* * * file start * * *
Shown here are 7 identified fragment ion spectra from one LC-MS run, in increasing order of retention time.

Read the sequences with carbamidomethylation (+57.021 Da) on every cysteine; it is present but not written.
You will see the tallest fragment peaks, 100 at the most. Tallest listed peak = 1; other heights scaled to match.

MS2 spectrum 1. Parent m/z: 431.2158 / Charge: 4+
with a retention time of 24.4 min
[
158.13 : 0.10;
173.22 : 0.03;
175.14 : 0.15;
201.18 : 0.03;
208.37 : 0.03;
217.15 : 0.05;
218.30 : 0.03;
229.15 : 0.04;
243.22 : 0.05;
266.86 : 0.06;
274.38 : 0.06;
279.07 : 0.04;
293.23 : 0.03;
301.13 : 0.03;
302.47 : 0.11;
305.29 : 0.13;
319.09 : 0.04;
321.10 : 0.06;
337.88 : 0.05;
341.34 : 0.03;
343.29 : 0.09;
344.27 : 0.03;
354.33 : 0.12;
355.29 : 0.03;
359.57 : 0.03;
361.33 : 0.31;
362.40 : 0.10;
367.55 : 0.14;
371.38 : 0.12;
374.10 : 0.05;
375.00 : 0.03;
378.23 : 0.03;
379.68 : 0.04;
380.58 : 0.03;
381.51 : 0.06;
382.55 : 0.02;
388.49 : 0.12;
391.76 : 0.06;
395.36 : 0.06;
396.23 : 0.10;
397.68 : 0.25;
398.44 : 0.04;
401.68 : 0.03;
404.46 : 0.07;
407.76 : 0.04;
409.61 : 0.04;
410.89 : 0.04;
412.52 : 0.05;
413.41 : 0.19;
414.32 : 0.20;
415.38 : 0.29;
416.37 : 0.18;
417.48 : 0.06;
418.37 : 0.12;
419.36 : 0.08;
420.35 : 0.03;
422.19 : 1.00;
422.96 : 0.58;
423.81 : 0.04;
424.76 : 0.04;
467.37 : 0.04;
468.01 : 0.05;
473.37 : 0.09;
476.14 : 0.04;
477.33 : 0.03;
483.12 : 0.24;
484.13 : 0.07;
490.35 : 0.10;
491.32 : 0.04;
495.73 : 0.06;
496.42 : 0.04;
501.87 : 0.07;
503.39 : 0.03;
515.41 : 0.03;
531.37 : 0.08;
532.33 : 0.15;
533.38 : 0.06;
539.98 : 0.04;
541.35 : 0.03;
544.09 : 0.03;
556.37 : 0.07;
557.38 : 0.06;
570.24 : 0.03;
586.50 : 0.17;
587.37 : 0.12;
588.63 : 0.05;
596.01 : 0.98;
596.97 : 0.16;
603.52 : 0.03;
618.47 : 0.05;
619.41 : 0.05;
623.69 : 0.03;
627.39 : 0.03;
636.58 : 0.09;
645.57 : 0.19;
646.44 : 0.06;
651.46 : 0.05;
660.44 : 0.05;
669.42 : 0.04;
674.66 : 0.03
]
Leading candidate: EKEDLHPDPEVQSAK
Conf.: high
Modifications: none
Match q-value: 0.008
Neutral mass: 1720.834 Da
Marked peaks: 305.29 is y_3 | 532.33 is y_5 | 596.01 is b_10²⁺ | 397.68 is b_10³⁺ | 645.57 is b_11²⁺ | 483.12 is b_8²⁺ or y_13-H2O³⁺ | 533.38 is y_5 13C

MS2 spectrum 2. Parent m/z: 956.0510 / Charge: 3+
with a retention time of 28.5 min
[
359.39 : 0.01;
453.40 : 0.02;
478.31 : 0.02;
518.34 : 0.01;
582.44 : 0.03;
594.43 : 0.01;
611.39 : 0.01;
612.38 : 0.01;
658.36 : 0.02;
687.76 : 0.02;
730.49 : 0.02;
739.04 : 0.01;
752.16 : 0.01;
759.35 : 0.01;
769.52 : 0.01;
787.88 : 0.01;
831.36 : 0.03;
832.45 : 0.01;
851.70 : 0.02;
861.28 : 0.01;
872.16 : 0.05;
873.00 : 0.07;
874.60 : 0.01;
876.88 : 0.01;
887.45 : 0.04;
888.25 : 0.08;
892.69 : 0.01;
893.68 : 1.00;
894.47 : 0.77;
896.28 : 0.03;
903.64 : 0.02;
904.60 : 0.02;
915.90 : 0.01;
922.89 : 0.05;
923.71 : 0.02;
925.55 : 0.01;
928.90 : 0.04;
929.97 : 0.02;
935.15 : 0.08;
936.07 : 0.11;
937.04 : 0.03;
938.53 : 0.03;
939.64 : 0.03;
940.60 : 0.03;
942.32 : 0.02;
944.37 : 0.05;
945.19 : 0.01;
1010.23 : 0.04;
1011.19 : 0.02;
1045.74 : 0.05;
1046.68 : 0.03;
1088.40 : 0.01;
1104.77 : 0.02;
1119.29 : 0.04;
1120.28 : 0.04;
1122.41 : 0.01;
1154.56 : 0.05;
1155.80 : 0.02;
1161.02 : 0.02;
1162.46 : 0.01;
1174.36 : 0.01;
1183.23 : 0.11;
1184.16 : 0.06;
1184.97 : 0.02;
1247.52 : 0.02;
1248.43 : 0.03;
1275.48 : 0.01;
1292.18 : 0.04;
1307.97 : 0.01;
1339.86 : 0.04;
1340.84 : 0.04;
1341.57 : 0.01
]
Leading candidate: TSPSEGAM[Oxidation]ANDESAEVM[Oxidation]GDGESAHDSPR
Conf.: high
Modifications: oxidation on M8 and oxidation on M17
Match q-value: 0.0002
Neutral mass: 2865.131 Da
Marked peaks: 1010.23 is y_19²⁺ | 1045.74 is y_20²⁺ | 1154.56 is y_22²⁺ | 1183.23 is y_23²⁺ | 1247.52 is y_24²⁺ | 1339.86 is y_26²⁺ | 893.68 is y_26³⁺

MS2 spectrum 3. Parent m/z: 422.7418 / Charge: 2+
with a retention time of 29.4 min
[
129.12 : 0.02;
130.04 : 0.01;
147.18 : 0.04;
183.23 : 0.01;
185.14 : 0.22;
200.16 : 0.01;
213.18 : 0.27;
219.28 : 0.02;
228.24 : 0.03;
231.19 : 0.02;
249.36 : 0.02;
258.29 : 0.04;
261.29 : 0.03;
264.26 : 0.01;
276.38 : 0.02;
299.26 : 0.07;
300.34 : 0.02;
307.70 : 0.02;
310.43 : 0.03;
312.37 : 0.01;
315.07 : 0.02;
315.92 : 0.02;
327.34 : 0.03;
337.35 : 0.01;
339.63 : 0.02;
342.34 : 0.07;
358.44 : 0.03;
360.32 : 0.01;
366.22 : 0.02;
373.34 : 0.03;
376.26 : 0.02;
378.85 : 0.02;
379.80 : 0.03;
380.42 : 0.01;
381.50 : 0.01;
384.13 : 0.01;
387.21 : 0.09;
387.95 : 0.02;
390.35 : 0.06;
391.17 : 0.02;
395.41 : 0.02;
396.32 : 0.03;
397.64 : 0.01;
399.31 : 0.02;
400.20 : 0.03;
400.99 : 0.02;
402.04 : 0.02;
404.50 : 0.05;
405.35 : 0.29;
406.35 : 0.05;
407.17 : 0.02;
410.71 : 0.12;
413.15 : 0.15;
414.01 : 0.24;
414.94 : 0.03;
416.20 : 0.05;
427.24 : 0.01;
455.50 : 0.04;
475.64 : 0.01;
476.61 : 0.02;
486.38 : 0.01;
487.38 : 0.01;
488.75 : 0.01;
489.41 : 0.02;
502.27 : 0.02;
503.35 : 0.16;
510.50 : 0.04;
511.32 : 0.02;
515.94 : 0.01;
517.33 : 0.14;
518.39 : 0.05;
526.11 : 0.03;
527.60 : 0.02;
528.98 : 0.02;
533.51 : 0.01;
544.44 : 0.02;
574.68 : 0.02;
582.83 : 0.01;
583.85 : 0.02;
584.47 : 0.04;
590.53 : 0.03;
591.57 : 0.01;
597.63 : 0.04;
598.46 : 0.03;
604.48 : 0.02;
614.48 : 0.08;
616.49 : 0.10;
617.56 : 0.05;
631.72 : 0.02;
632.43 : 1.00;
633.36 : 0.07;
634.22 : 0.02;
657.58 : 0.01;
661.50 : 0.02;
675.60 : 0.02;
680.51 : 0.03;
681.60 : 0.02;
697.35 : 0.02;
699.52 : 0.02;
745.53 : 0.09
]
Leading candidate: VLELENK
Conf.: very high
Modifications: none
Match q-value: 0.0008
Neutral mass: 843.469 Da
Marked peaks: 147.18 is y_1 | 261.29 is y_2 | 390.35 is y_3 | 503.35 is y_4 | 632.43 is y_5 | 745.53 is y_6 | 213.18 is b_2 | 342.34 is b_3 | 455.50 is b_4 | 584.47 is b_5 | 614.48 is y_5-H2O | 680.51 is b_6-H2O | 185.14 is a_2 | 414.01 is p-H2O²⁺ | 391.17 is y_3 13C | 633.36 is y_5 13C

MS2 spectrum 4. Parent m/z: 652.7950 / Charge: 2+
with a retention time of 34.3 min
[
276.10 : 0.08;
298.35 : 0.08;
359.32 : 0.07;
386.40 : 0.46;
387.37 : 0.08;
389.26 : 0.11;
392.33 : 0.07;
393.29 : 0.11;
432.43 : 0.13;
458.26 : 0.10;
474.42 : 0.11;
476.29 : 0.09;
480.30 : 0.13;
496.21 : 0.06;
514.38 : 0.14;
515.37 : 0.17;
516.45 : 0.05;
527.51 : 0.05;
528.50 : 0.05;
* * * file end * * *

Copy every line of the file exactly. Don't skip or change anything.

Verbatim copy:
Shown here are 7 identified fragment ion spectra from one LC-MS run, in increasing order of retention time.

Read the sequences with carbamidomethylation (+57.021 Da) on every cysteine; it is present but not written.
You will see the tallest fragment peaks, 100 at the most. Tallest listed peak = 1; other heights scaled to match.

MS2 spectrum 1. Parent m/z: 431.2158 / Charge: 4+
with a retention time of 24.4 min
[
158.13 : 0.10;
173.22 : 0.03;
175.14 : 0.15;
201.18 : 0.03;
208.37 : 0.03;
217.15 : 0.05;
218.30 : 0.03;
229.15 : 0.04;
243.22 : 0.05;
266.86 : 0.06;
274.38 : 0.06;
279.07 : 0.04;
293.23 : 0.03;
301.13 : 0.03;
302.47 : 0.11;
305.29 : 0.13;
319.09 : 0.04;
321.10 : 0.06;
337.88 : 0.05;
341.34 : 0.03;
343.29 : 0.09;
344.27 : 0.03;
354.33 : 0.12;
355.29 : 0.03;
359.57 : 0.03;
361.33 : 0.31;
362.40 : 0.10;
367.55 : 0.14;
371.38 : 0.12;
374.10 : 0.05;
375.00 : 0.03;
378.23 : 0.03;
379.68 : 0.04;
380.58 : 0.03;
381.51 : 0.06;
382.55 : 0.02;
388.49 : 0.12;
391.76 : 0.06;
395.36 : 0.06;
396.23 : 0.10;
397.68 : 0.25;
398.44 : 0.04;
401.68 : 0.03;
404.46 : 0.07;
407.76 : 0.04;
409.61 : 0.04;
410.89 : 0.04;
412.52 : 0.05;
413.41 : 0.19;
414.32 : 0.20;
415.38 : 0.29;
416.37 : 0.18;
417.48 : 0.06;
418.37 : 0.12;
419.36 : 0.08;
420.35 : 0.03;
422.19 : 1.00;
422.96 : 0.58;
423.81 : 0.04;
424.76 : 0.04;
467.37 : 0.04;
468.01 : 0.05;
473.37 : 0.09;
476.14 : 0.04;
477.33 : 0.03;
483.12 : 0.24;
484.13 : 0.07;
490.35 : 0.10;
491.32 : 0.04;
495.73 : 0.06;
496.42 : 0.04;
501.87 : 0.07;
503.39 : 0.03;
515.41 : 0.03;
531.37 : 0.08;
532.33 : 0.15;
533.38 : 0.06;
539.98 : 0.04;
541.35 : 0.03;
544.09 : 0.03;
556.37 : 0.07;
557.38 : 0.06;
570.24 : 0.03;
586.50 : 0.17;
587.37 : 0.12;
588.63 : 0.05;
596.01 : 0.98;
596.97 : 0.16;
603.52 : 0.03;
618.47 : 0.05;
619.41 : 0.05;
623.69 : 0.03;
627.39 : 0.03;
636.58 : 0.09;
645.57 : 0.19;
646.44 : 0.06;
651.46 : 0.05;
660.44 : 0.05;
669.42 : 0.04;
674.66 : 0.03
]
Leading candidate: EKEDLHPDPEVQSAK
Conf.: high
Modifications: none
Match q-value: 0.008
Neutral mass: 1720.834 Da
Marked peaks: 305.29 is y_3 | 532.33 is y_5 | 596.01 is b_10²⁺ | 397.68 is b_10³⁺ | 645.57 is b_11²⁺ | 483.12 is b_8²⁺ or y_13-H2O³⁺ | 533.38 is y_5 13C

MS2 spectrum 2. Parent m/z: 956.0510 / Charge: 3+
with a retention time of 28.5 min
[
359.39 : 0.01;
453.40 : 0.02;
478.31 : 0.02;
518.34 : 0.01;
582.44 : 0.03;
594.43 : 0.01;
611.39 : 0.01;
612.38 : 0.01;
658.36 : 0.02;
687.76 : 0.02;
730.49 : 0.02;
739.04 : 0.01;
752.16 : 0.01;
759.35 : 0.01;
769.52 : 0.01;
787.88 : 0.01;
831.36 : 0.03;
832.45 : 0.01;
851.70 : 0.02;
861.28 : 0.01;
872.16 : 0.05;
873.00 : 0.07;
874.60 : 0.01;
876.88 : 0.01;
887.45 : 0.04;
888.25 : 0.08;
892.69 : 0.01;
893.68 : 1.00;
894.47 : 0.77;
896.28 : 0.03;
903.64 : 0.02;
904.60 : 0.02;
915.90 : 0.01;
922.89 : 0.05;
923.71 : 0.02;
925.55 : 0.01;
928.90 : 0.04;
929.97 : 0.02;
935.15 : 0.08;
936.07 : 0.11;
937.04 : 0.03;
938.53 : 0.03;
939.64 : 0.03;
940.60 : 0.03;
942.32 : 0.02;
944.37 : 0.05;
945.19 : 0.01;
1010.23 : 0.04;
1011.19 : 0.02;
1045.74 : 0.05;
1046.68 : 0.03;
1088.40 : 0.01;
1104.77 : 0.02;
1119.29 : 0.04;
1120.28 : 0.04;
1122.41 : 0.01;
1154.56 : 0.05;
1155.80 : 0.02;
1161.02 : 0.02;
1162.46 : 0.01;
1174.36 : 0.01;
1183.23 : 0.11;
1184.16 : 0.06;
1184.97 : 0.02;
1247.52 : 0.02;
1248.43 : 0.03;
1275.48 : 0.01;
1292.18 : 0.04;
1307.97 : 0.01;
1339.86 : 0.04;
1340.84 : 0.04;
1341.57 : 0.01
]
Leading candidate: TSPSEGAM[Oxidation]ANDESAEVM[Oxidation]GDGESAHDSPR
Conf.: high
Modifications: oxidation on M8 and oxidation on M17
Match q-value: 0.0002
Neutral mass: 2865.131 Da
Marked peaks: 1010.23 is y_19²⁺ | 1045.74 is y_20²⁺ | 1154.56 is y_22²⁺ | 1183.23 is y_23²⁺ | 1247.52 is y_24²⁺ | 1339.86 is y_26²⁺ | 893.68 is y_26³⁺

MS2 spectrum 3. Parent m/z: 422.7418 / Charge: 2+
with a retention time of 29.4 min
[
129.12 : 0.02;
130.04 : 0.01;
147.18 : 0.04;
183.23 : 0.01;
185.14 : 0.22;
200.16 : 0.01;
213.18 : 0.27;
219.28 : 0.02;
228.24 : 0.03;
231.19 : 0.02;
249.36 : 0.02;
258.29 : 0.04;
261.29 : 0.03;
264.26 : 0.01;
276.38 : 0.02;
299.26 : 0.07;
300.34 : 0.02;
307.70 : 0.02;
310.43 : 0.03;
312.37 : 0.01;
315.07 : 0.02;
315.92 : 0.02;
327.34 : 0.03;
337.35 : 0.01;
339.63 : 0.02;
342.34 : 0.07;
358.44 : 0.03;
360.32 : 0.01;
366.22 : 0.02;
373.34 : 0.03;
376.26 : 0.02;
378.85 : 0.02;
379.80 : 0.03;
380.42 : 0.01;
381.50 : 0.01;
384.13 : 0.01;
387.21 : 0.09;
387.95 : 0.02;
390.35 : 0.06;
391.17 : 0.02;
395.41 : 0.02;
396.32 : 0.03;
397.64 : 0.01;
399.31 : 0.02;
400.20 : 0.03;
400.99 : 0.02;
402.04 : 0.02;
404.50 : 0.05;
405.35 : 0.29;
406.35 : 0.05;
407.17 : 0.02;
410.71 : 0.12;
413.15 : 0.15;
414.01 : 0.24;
414.94 : 0.03;
416.20 : 0.05;
427.24 : 0.01;
455.50 : 0.04;
475.64 : 0.01;
476.61 : 0.02;
486.38 : 0.01;
487.38 : 0.01;
488.75 : 0.01;
489.41 : 0.02;
502.27 : 0.02;
503.35 : 0.16;
510.50 : 0.04;
511.32 : 0.02;
515.94 : 0.01;
517.33 : 0.14;
518.39 : 0.05;
526.11 : 0.03;
527.60 : 0.02;
528.98 : 0.02;
533.51 : 0.01;
544.44 : 0.02;
574.68 : 0.02;
582.83 : 0.01;
583.85 : 0.02;
584.47 : 0.04;
590.53 : 0.03;
591.57 : 0.01;
597.63 : 0.04;
598.46 : 0.03;
604.48 : 0.02;
614.48 : 0.08;
616.49 : 0.10;
617.56 : 0.05;
631.72 : 0.02;
632.43 : 1.00;
633.36 : 0.07;
634.22 : 0.02;
657.58 : 0.01;
661.50 : 0.02;
675.60 : 0.02;
680.51 : 0.03;
681.60 : 0.02;
697.35 : 0.02;
699.52 : 0.02;
745.53 : 0.09
]
Leading candidate: VLELENK
Conf.: very high
Modifications: none
Match q-value: 0.0008
Neutral mass: 843.469 Da
Marked peaks: 147.18 is y_1 | 261.29 is y_2 | 390.35 is y_3 | 503.35 is y_4 | 632.43 is y_5 | 745.53 is y_6 | 213.18 is b_2 | 342.34 is b_3 | 455.50 is b_4 | 584.47 is b_5 | 614.48 is y_5-H2O | 680.51 is b_6-H2O | 185.14 is a_2 | 414.01 is p-H2O²⁺ | 391.17 is y_3 13C | 633.36 is y_5 13C

MS2 spectrum 4. Parent m/z: 652.7950 / Charge: 2+
with a retention time of 34.3 min
[
276.10 : 0.08;
298.35 : 0.08;
359.32 : 0.07;
386.40 : 0.46;
387.37 : 0.08;
389.26 : 0.11;
392.33 : 0.07;
393.29 : 0.11;
432.43 : 0.13;
458.26 : 0.10;
474.42 : 0.11;
476.29 : 0.09;
480.30 : 0.13;
496.21 : 0.06;
514.38 : 0.14;
515.37 : 0.17;
516.45 : 0.05;
527.51 : 0.05;
528.50 : 0.05;